Toon Aerts and his lawyers have admitted they are looking for a needle in a haystack as they try to prove that a contaminated food supplement caused the Belgian’s positive anti-doping test for testosterone-boosting drug letrozole.
On Thursday the cyclocross rider revealed he is facing a two-year ban after the UCI offered a sentence before a final Anti-Doping Tribunal hearing. The UCI apparently recognises that Aerts did not voluntarily take letrozole, offering him a two-year ban instead of a full four-year suspension.
However, to reduce his ban even further or even avoid punishment, Aerts and his lawyers must prove the letrozole contamination.
“We found a contaminated supplement but in an opened container. To be legally binding, we also need to find a contaminated supplement in a closed container. And unfortunately, we have not succeeded to date. So officially, the source of the contamination has not been found,” Aerts’ manager Yannick Prevost explained.
“That’s like looking for a needle in a haystack. We feel that we’ve already analysed everything. It’s become almost impossible for an athlete to prove his innocence. We continue to hope for a reduced sentence but mentally we also have to prepare for the scenario where he’s not allowed to return to racing until February 16, 2024.”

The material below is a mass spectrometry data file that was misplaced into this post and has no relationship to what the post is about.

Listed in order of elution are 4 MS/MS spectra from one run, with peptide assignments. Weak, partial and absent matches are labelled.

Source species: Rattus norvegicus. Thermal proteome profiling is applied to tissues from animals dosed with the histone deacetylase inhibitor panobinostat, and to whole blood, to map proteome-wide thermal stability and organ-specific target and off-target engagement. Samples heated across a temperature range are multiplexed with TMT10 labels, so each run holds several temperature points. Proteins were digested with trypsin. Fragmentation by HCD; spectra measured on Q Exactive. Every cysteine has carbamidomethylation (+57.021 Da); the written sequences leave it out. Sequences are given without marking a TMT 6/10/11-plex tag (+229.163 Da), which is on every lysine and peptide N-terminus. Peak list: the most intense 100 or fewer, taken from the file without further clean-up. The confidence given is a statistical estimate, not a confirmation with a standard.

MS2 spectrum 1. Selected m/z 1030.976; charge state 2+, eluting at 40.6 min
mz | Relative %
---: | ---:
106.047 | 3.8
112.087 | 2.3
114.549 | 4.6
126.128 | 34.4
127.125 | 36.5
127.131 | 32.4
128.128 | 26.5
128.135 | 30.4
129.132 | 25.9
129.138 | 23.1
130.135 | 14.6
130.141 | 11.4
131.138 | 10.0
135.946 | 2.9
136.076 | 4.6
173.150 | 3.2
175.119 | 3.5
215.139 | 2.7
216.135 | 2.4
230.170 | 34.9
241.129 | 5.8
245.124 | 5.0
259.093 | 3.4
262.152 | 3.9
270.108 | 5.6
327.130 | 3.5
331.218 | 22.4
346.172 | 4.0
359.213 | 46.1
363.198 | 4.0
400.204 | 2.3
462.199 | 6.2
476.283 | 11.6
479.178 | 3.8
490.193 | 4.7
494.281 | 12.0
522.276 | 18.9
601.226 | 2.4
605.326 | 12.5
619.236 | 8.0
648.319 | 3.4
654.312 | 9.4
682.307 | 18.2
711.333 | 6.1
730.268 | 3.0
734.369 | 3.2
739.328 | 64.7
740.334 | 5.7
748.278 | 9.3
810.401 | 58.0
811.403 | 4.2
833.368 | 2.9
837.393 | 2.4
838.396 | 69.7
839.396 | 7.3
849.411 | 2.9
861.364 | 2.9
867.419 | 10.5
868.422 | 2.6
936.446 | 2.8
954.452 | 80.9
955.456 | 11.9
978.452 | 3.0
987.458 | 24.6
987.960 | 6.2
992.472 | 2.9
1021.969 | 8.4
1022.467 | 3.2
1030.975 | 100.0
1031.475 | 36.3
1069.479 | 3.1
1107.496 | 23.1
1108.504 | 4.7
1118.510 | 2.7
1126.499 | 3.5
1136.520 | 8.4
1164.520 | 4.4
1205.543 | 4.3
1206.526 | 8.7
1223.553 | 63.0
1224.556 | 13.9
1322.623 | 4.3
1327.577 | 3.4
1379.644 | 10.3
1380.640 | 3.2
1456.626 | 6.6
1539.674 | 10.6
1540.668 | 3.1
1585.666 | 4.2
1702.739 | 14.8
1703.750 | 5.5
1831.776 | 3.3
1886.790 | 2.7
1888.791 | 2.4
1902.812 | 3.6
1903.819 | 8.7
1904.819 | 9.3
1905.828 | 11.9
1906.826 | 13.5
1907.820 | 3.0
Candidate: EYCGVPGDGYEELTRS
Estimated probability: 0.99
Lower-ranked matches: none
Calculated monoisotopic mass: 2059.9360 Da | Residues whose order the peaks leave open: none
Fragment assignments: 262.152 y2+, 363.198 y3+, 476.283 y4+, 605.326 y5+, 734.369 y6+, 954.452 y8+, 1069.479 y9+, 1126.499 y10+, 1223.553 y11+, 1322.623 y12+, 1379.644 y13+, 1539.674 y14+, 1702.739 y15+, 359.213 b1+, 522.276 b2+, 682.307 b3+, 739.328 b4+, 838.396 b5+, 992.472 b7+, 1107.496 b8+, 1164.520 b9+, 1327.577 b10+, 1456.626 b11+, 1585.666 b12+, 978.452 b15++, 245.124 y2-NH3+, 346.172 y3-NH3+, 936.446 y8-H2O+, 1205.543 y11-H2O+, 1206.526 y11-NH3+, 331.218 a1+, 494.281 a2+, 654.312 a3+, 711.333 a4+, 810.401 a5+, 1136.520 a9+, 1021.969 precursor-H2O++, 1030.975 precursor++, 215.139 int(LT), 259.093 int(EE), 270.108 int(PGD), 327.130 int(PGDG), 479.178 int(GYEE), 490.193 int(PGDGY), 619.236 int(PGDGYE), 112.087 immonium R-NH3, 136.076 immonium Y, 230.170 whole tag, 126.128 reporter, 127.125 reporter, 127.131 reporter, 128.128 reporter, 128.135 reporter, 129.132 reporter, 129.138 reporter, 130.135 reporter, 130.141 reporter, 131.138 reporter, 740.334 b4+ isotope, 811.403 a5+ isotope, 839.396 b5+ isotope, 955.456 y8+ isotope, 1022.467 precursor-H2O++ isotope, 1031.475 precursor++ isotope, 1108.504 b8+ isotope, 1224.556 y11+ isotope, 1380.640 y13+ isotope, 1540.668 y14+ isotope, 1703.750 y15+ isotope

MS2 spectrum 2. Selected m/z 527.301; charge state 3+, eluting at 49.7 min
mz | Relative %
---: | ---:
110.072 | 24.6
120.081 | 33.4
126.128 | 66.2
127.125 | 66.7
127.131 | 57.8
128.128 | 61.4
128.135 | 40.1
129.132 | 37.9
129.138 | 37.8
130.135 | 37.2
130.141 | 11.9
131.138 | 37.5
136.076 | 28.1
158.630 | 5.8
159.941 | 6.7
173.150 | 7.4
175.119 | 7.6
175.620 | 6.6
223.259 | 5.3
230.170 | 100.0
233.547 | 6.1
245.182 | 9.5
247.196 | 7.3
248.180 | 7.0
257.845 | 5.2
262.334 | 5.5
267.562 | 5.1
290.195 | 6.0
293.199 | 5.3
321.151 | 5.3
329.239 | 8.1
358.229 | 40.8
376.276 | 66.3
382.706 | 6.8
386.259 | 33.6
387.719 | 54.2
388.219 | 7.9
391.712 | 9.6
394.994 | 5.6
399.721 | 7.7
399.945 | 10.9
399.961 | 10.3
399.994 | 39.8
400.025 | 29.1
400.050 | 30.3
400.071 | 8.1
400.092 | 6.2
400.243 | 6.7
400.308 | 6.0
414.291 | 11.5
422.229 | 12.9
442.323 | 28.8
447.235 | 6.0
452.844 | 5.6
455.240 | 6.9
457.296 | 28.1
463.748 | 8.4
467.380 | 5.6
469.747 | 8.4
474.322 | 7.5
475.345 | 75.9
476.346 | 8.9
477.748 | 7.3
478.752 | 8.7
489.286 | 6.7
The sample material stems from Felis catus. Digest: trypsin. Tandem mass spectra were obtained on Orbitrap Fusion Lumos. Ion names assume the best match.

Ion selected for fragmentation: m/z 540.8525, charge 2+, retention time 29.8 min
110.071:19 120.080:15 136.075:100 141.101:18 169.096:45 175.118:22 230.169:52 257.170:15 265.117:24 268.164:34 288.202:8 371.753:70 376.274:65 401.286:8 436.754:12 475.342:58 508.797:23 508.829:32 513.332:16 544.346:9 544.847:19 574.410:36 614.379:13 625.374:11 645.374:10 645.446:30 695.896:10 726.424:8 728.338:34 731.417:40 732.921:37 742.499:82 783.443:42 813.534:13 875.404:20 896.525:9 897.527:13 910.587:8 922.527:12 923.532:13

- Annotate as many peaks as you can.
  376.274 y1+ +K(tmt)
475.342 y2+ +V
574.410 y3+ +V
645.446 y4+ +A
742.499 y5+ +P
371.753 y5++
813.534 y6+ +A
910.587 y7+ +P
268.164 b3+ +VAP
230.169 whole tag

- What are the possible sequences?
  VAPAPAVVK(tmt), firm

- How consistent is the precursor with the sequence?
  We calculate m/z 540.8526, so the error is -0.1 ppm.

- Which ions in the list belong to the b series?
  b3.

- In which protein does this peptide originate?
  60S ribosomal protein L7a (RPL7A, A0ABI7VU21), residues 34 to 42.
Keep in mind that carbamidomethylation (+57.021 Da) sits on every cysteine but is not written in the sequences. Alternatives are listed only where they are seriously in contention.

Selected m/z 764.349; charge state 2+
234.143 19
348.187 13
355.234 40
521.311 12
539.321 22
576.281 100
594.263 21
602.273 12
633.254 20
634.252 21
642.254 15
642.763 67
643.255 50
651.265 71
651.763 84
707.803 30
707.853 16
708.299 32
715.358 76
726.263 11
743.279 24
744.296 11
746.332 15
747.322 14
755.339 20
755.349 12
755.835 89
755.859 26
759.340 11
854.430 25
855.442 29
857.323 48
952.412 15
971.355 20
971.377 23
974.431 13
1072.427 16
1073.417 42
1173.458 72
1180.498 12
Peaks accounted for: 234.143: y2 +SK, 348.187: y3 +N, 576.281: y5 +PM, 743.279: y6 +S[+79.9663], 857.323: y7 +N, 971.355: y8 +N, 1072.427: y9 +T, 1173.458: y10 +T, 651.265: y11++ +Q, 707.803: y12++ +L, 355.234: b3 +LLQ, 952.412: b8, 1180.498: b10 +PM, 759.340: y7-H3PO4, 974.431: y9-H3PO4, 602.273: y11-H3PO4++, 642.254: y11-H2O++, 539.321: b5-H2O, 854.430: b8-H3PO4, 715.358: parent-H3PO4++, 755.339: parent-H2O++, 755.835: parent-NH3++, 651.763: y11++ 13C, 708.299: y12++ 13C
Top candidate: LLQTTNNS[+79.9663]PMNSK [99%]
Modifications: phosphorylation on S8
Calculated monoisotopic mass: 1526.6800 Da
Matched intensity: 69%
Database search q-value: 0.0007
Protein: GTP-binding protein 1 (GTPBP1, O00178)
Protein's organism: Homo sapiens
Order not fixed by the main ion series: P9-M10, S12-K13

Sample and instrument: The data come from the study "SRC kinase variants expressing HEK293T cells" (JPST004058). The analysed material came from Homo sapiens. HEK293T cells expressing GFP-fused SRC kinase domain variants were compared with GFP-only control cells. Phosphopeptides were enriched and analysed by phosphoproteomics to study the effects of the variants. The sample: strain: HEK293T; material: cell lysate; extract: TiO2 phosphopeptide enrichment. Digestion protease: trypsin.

Aerts tested positive for a letrozole metabolite last January, 10 days before the UCI Cyclo-cross World Championships in Arkansas, where Aerts finished in sixth place. He could be stripped of that result as well as his victory in Lille on February 6, a third place in the Gavere Superprestige.
Letrozole is considered a “specified substance” that does not require a mandatory provisional suspension. Aerts could have raced on in 2022 until a final verdict but opted to self-suspend from racing as he and the UCI worked through the case. He was placed on inactive status by his team Baloise Trek Lions.
His positive test reportedly showed a concentration of 2.4 nanograms of letrozole per millilitre, with multiple anti-doping tests before and after confirmed as negative. There is no threshold for letrozole and so even a non-intentional positive caused by contamination leads to a ban.
All Aerts can do is try to prove contamination occurred, go through the disciplinary process and perhaps appeal to the Court of Arbitration for Sport.
“That there’s non-intentionality makes it so hard for me to accept the punishment,” Aerts said after reading out a statement and…